replacing our kayaks

-- Last Updated: Jun-22-13 9:25 AM EST --

We have had 2 Old Town Nantuckets,(14 ft 9 in, 26 wide, weight 61 lbs.) with rudders, for 15 years. They are heavy and we are looking at two other kayaks to replace them and reduce the weight by almost half. My husband is interested in the Stellar S16 touring kayak. I am more interested in the Santee Hurricane. (less $$) Currently we have a pulley system to raise up and store our kayaks, over the winter, in the garage. We would lower them on to the floor and then slide them onto our Saab roof rack. The Saab has been sold. We are considering a small trailer for my Buick, to keep them ready for the season (and the canoe!) or a new roof rack for the Accent. Not sure yet what we will do. My more important question is, on the water ( we don't focus all that much on speed) will I be able to tour comfortably next to my husband in light of the two different Kayaks, the Stella and the Hurricane? Will weight differences and lengths make all that much difference? I would like to make sure I have something I can manage alone. We have a set of little wheels if we need them to get the kayaks to the water but it's all the other lifting, etc., we want to make somewhat easier.He is worried about performance, effort, side by side. Thank you.

The Santee likely would be a bit slower (especially if you are looking at the Sanetee 116 instead of the Santee 135).

Stellar made in China
Stellar kayaks are made in China. I recently had a Point65N XP18 ( I too had considered the Stellar). To make a long story short, the quality was horrible and luckily I managed to get rid of it quickly. What do the Chinese know about kayaks anyways? You’re better off buying something from either NorthAmerica or Europe.

Tampico instead of Santee
You are on the right track. I think you need a different model.

There are two Hurricane Tampicos in the 140 series. 140 out (S and L) and both are 14 feet. The 140S is better equipped w. thigh braces and a lower backband Skills like edging, turning and bracing come a lot easier w. thigh braces for most folks. A low backband stays out of the way during rescues and contributes to a better forward stroke via greater torso rotation.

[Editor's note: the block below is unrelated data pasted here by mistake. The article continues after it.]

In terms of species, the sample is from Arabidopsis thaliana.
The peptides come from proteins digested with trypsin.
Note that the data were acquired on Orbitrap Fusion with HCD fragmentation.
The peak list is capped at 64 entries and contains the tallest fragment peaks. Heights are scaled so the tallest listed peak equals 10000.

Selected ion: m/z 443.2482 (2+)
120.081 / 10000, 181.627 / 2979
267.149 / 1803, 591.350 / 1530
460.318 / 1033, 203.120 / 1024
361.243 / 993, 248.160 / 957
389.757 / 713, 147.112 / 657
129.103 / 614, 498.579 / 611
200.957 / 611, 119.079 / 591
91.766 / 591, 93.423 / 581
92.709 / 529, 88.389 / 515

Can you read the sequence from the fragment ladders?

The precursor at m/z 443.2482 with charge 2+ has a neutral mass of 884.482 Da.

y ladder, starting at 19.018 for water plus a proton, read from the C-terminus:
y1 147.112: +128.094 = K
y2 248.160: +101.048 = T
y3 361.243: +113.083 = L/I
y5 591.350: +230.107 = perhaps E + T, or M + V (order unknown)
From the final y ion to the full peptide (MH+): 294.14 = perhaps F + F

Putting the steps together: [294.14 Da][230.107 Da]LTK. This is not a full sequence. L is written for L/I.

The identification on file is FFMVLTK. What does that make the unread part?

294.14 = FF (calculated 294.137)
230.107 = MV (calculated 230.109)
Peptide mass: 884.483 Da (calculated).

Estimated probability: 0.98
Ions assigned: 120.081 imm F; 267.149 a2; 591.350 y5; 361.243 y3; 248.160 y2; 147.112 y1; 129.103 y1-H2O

If you fit a 140S, or the older model 135S I encourage you to take either out for a demo. You can find any of them used for less than the cost of a new Santee.

Either 140 is nice and light at 41-42 lbs, the 135S lighter still at 38lbs and all will match up better w. a 16 ft seakayak at a modest/average pace.

Weight savings is an advantage not only horsing the boats on and off the car rack or trailer, but also pulling them to the water. A light boat on a cart is easier to pull than a heavy one, esp. if you make one trip by bringing all your gear, lunch, water etc in the boat cockpit.

On the water a lighter boat takes less effort to bring to speed and keep there. I have a strip built, fiberglass/carbon kayak at over 19 feet than weighs 28 lbs. And a kevlar glass kayak at 16’6" at 41 lbs. I expend a great deal less effort with either of them than paddling a couple of others at 48-50 lbs.

Fine if reflected in price …
… Taking any personal or political prejudices out of it, a boat made in a country with lower labor costs and less regulation should cost less than one made in place were either or both will add cost.

So for me, if I like the design and build of the boat, and how it handles, and it is made in China or Thailand, I would expect to pay less than the same quality of build but made in the UK or China. If it is of a cheaper build, it should cost even less.

Then it becomes about trade offs: savings vs. other factors.

Personally, I would never buy a Chinese or Thailand made boat if I could by a US, Canadian, or UK boat in the same price and quality range. If there is a fair price savings (the manufacturer is not gouging), I’d buy the Chinese boat if I liked it.

Big Difference Between Boats
There is a big difference between the two boats you are looking at. The Stellar is probably one of the faster 16 boats around while the Santee is going to be much slower to the same paddler. Unless you are a much stronger paddler, I envision problems with you keeping up with him.

Also has he test paddled an S16? The S16 is a few inches skinnier than your old kayaks and has a very rounded bottom. While it is not unstable it will be much tippier than your old kayak.

Stellar S16
I test paddled a Stellar S16 last Summer. Several things stuck in my mind, the price was good, lightweight, difficult to turn, poor fitting cockpit. So I would recommend test paddling it to make sure your happy with the design otherwise you wasted a lot of money. The Stellars have a Surf ski heritage.

Quality and fair price.
There still are some excellent boats built right here in America and the prices are very competitive–especially when you consider the quality. Three companies that I would look at are Current Designs, Eddyline and Novus Composites. There are more, but these are a very good place to start.

Which Santee? Day touring or camping?
You say you want to “tour.” The Santee is not a touring kayak. All of the Santees are recreational kayaks. Maybe you meant day touring?

Yes, there will be a performance difference between the two kayaks you’re looking at. They are completely different kayaks, intended for different paddlers and different bodies of water. I don’t think they make a good pair, especially for a male and female couple.

How did you settle on the Santee and the Stellar?

We can’t really advise you without more information. Info that would be useful:

Size of paddlers

Where you intend to paddle: size and type of bodies of water

Day touring or camping?